Release Validation: Whether you are updating an existing application in your data center or migrating to the cloud, you need to be able to compare the before and after state of the application in reference to business KPIs. If you operate a hotel chain, your KPIs will likely include total revenue, average daily rate, and number of bookings. If KPIs fall after a new release or migration, you will want to determine the root cause and prioritize the resolution based on its impact on revenue. You may also want to measure how well a new release improved those KPIs to help validate the decision to invest the time and resources to improve that application.
Executing a Use Case
After you have determined the use case that is appropriate to your business, you will need to identify key metrics. Metrics can be as simple as the dollar value in a cart for an eCommerce application or the size or type of an internal transaction for an underwriting application. As you identify your metrics, you need to decide how you want to tell the story. It’s typically best to start with a whiteboard session where you outline what you want your dashboard(s) to look like.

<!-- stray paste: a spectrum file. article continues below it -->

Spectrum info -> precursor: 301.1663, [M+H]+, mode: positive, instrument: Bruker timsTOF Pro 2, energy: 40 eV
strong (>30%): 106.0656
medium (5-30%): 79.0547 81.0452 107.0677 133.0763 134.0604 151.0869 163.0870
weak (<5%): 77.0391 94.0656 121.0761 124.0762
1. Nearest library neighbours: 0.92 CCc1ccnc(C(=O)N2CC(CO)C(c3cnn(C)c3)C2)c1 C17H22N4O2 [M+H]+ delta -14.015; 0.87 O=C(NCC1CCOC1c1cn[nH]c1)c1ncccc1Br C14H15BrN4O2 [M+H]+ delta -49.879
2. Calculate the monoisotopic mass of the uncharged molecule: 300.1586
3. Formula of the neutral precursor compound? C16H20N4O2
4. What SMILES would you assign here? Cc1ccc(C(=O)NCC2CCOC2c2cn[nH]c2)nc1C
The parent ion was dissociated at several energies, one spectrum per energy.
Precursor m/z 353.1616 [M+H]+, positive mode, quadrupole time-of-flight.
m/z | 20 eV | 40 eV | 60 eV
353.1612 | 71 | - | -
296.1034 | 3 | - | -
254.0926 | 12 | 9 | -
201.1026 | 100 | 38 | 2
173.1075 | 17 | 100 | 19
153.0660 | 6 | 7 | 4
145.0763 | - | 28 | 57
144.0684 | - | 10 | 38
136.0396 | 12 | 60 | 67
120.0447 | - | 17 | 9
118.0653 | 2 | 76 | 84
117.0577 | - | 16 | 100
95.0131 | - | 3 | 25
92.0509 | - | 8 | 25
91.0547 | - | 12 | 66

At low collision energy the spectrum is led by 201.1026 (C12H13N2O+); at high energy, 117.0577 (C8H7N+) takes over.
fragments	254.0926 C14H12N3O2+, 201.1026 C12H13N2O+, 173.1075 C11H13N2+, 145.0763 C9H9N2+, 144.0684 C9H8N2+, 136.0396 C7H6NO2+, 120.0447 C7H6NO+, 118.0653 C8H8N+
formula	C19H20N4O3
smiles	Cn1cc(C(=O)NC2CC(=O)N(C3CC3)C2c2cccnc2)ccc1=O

This helps ensure that a layperson will be able to quickly and easily understand if the business is healthy or not.
The final step is to define your data collectors and build your dashboard. You will also want to create alerts if trends begin to deviate from established baselines. You are now ready to let the rubber of business value, use cases, and key metrics meet the road of real-time data. As you learn how application performance is affecting your business, you can now act on those results!